Hank Dyeing Machine in Wet Processing Technology:
For many centuries, hank dyeing is being carried out in primitive equipment in which the yarn hanks are suspended on wooden poles in a rectangular wooden vat. The sticks are moved from end to end of the vat to give some degree of agitation and at the same time the hanks are turned manually to dye the portion of hank in contact with the sticks. The system has been gradually mechanized- wood has been replaced by metal like cast iron and stainless steel.
Basic Configuration of Hank Dyeing Machine:
The traditional Hussong hank dyeing machine is shown in the figure. It consists of a frame carrying sticks or poles on which hanks are hung and which can be lowered by a hoist on a gantry, into the rectangular vessel containing the dye liquor. The liquor is circulated by means of a reversible impeller, which is separated from the hanks by a separator and is located at one side of the dye vessel.
There is an adjustable weir at the bottom of the impeller compartment, which regulates the volume of flow. A false bottom is provided at the bottom. The holes in the grid are arranged in such a way that there are more holes at the remote end of the impeller than adjacent to it to distribute the liquor flow uniformly.
The packing of the hanks should be denser at ends than in the middle as the circulation is more powerful at the ends. The impeller can be rotated in opposite directions alternatively so that the direction of liquor circulation can be reversed. The upward direction of circulation is maintained during greater portion of the dyeing cycle.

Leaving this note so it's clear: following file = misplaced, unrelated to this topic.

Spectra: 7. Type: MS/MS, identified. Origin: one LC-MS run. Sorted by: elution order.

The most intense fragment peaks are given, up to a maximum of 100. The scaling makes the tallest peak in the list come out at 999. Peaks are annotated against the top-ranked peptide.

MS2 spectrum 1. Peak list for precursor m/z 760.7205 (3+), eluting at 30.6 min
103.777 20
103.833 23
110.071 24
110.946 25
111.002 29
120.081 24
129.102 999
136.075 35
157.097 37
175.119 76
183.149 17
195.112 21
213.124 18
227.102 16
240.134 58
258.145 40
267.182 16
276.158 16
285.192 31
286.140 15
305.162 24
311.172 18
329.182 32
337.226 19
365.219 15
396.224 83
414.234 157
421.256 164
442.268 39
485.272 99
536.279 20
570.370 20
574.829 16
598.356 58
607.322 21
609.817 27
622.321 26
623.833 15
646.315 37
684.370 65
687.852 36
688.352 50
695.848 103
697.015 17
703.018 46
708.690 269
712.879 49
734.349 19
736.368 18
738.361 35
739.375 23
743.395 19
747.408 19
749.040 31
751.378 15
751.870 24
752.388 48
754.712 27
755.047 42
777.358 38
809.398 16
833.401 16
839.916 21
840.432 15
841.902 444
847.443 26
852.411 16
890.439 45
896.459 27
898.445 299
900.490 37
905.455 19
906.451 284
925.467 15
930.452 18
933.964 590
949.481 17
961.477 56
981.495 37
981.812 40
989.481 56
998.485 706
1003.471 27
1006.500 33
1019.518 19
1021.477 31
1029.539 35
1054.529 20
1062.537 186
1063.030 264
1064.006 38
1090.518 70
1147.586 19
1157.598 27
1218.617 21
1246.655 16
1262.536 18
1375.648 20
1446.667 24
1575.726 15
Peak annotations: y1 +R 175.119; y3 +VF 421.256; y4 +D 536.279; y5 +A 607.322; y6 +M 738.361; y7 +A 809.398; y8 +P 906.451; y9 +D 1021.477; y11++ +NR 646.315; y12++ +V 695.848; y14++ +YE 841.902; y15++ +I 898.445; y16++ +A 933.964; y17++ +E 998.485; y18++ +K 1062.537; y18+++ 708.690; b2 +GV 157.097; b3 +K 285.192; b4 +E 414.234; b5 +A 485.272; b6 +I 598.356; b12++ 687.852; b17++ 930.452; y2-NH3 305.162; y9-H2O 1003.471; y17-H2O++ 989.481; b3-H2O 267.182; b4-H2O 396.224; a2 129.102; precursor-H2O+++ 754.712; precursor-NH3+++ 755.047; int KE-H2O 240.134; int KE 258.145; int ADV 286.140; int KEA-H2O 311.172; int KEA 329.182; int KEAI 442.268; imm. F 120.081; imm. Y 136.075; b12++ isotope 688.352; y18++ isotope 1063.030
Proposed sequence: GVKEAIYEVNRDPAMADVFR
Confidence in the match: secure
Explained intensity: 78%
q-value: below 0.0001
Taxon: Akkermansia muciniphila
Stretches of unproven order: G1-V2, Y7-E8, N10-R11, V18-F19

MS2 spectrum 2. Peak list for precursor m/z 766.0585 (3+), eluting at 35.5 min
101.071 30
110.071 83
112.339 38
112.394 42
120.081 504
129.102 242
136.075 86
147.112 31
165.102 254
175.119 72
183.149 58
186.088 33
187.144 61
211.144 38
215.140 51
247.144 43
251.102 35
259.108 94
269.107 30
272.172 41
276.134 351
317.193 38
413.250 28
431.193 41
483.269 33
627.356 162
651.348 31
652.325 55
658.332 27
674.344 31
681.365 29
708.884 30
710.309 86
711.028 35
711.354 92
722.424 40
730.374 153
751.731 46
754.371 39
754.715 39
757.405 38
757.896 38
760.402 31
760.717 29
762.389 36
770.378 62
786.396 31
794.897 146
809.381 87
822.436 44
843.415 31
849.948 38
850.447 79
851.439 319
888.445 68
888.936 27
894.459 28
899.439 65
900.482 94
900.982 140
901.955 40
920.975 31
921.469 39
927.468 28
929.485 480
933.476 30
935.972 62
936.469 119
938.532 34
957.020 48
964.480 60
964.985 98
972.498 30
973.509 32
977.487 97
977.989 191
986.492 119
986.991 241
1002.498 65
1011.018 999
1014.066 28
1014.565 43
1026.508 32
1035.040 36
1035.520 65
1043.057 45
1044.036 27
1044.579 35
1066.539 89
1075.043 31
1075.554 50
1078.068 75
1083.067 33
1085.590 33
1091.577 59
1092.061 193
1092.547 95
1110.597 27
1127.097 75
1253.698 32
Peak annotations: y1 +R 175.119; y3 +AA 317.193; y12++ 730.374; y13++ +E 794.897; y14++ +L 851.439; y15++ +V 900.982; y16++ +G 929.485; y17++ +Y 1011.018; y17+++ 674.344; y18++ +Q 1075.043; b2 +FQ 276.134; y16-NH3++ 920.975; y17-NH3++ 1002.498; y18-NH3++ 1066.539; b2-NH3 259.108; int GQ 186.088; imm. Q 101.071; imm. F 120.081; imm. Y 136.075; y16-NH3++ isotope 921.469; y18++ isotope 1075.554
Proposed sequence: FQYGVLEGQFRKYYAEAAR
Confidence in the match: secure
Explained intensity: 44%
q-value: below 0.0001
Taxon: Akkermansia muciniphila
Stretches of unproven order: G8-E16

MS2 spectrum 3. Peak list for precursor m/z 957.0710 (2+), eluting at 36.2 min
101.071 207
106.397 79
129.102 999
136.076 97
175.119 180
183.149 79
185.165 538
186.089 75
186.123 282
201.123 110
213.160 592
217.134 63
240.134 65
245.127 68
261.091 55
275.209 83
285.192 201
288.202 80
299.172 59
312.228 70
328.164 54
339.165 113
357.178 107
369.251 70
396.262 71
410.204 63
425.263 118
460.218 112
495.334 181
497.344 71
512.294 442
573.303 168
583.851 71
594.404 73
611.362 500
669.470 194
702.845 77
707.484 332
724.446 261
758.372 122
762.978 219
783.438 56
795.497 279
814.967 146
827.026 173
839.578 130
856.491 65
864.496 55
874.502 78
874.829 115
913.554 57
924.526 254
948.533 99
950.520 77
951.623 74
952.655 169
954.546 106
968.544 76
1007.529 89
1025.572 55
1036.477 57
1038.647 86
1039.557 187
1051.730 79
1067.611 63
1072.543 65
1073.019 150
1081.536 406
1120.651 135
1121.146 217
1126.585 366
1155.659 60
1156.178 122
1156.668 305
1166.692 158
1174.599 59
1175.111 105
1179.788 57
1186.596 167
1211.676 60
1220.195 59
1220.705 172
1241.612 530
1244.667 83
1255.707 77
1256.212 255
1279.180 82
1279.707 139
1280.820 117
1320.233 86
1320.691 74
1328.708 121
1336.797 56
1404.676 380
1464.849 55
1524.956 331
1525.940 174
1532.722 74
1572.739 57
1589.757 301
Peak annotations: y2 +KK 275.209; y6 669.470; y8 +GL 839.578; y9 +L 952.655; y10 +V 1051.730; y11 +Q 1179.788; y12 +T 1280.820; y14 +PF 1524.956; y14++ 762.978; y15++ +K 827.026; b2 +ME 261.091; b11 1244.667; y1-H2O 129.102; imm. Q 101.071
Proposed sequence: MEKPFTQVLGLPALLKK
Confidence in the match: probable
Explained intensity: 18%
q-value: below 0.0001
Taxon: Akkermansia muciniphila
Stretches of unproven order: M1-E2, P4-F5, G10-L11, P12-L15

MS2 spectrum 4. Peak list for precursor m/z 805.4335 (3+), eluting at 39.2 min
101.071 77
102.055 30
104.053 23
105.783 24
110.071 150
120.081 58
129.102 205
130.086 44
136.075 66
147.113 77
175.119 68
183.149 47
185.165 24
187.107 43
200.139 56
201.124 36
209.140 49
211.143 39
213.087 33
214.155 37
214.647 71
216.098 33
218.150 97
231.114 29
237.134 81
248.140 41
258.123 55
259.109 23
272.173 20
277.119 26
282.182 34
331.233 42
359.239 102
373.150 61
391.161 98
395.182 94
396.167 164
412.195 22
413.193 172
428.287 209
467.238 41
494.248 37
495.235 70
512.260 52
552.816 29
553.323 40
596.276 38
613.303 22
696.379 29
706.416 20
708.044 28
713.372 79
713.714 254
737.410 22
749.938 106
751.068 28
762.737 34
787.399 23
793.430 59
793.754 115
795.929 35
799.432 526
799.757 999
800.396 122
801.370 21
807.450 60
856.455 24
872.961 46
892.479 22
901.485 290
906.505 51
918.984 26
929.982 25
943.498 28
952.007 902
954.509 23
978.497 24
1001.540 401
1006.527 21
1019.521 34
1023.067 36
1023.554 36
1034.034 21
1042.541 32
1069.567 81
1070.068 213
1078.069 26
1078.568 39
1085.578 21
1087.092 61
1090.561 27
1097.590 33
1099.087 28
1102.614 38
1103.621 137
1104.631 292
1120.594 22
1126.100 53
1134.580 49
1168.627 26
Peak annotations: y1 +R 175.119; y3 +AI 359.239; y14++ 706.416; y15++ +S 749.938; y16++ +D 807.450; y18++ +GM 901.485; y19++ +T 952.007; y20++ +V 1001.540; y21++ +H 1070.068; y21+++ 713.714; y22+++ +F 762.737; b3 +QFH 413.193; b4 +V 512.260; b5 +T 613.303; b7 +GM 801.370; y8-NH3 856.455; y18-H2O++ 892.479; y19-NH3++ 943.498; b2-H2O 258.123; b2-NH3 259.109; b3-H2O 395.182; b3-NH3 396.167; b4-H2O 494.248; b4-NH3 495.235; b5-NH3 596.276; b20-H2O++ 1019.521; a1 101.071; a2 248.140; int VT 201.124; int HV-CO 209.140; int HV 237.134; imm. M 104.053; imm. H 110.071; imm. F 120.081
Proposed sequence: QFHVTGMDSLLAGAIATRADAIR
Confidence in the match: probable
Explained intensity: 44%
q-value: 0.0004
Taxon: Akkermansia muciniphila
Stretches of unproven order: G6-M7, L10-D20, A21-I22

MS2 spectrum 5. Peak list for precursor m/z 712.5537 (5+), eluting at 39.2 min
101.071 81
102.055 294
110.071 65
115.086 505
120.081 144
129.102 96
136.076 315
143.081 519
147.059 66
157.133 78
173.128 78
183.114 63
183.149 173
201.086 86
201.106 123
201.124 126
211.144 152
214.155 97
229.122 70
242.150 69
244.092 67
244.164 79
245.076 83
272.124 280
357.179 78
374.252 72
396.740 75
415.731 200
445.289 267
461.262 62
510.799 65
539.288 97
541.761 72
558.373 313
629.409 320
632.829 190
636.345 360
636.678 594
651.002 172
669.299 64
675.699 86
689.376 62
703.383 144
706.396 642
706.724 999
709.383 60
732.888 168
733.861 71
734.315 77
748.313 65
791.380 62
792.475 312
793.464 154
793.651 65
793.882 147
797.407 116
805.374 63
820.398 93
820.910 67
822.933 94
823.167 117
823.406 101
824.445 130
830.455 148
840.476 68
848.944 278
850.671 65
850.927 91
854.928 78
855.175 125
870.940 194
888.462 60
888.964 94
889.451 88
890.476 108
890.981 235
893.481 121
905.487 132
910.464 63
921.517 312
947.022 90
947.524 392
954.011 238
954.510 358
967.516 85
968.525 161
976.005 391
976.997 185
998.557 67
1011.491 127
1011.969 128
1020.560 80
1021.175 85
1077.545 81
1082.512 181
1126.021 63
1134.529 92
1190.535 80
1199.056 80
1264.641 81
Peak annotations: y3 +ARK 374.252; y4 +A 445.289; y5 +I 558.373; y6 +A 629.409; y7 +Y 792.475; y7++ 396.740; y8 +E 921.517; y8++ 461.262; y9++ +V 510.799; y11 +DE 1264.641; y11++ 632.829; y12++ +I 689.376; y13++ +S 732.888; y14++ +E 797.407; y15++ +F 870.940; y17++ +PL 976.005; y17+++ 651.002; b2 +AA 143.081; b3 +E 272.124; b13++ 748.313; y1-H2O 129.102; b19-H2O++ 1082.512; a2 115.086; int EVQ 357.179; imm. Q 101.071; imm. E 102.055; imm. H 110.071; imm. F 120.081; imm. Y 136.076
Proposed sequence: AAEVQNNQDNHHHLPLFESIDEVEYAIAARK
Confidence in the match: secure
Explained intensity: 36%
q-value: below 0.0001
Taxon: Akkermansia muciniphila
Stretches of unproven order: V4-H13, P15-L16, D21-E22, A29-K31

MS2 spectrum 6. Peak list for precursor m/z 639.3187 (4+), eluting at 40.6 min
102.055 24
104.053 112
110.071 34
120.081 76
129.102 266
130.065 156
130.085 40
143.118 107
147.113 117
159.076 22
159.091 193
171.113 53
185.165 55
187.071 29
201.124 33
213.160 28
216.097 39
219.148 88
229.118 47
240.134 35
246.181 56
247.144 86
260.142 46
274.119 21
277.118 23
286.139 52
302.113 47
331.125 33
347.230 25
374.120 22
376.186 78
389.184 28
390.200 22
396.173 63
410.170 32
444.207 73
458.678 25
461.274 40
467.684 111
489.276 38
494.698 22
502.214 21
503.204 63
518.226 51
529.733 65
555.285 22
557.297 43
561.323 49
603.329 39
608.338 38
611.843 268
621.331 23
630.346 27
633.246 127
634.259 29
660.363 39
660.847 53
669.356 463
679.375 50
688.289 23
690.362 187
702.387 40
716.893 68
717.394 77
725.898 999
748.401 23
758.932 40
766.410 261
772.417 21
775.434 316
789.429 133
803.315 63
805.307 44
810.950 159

During this period, the hanks are pressed against the perforated top of the pole frame, and the liquor by penetrating through the hanks, is compelled to come into intimate contact with every part of the hank. Heating is by open or closed steam pipes, which are situated below the perforated false bottom. In modern machines, the yarn is suspended from V-shaped sticks with perforations to prevent stick marking. Even so, with some qualities, the yarn is turned on the sticks manually halfway through the dyeing or wet processing process.
In one stick machine of the Hussong type, the direction of flow is mainly up through the hanks, which causes the yarn to form a dense pack, which impedes the liquor flow. This causes uneven dyeing especially with dyes of high fastness and poor leveling properties. The use of a second stick at the bottom of the hanks prevents the mass from being lifted by the flow and allows a greater rate of flow to be used without severe entanglement.
In such machines, the distance between the sticks must be adjusted according to the hank length, so that the yarn is not stretched tight during dyeing with occurrence of consequent stick mark.
Key Features of Hank Dyeing in Textile Wet Processing:
Major features of hank dyeing presented in the below:
- Yarn entanglement may occur in this type of dyeing.
- Here, levelness may be inferior to package dyed yarn.
- Dyeing cost is less here.
- Hank dyed yarn has a fuller bulk and softer handle.
- Hank reeling and back winding is costly and may generate waste.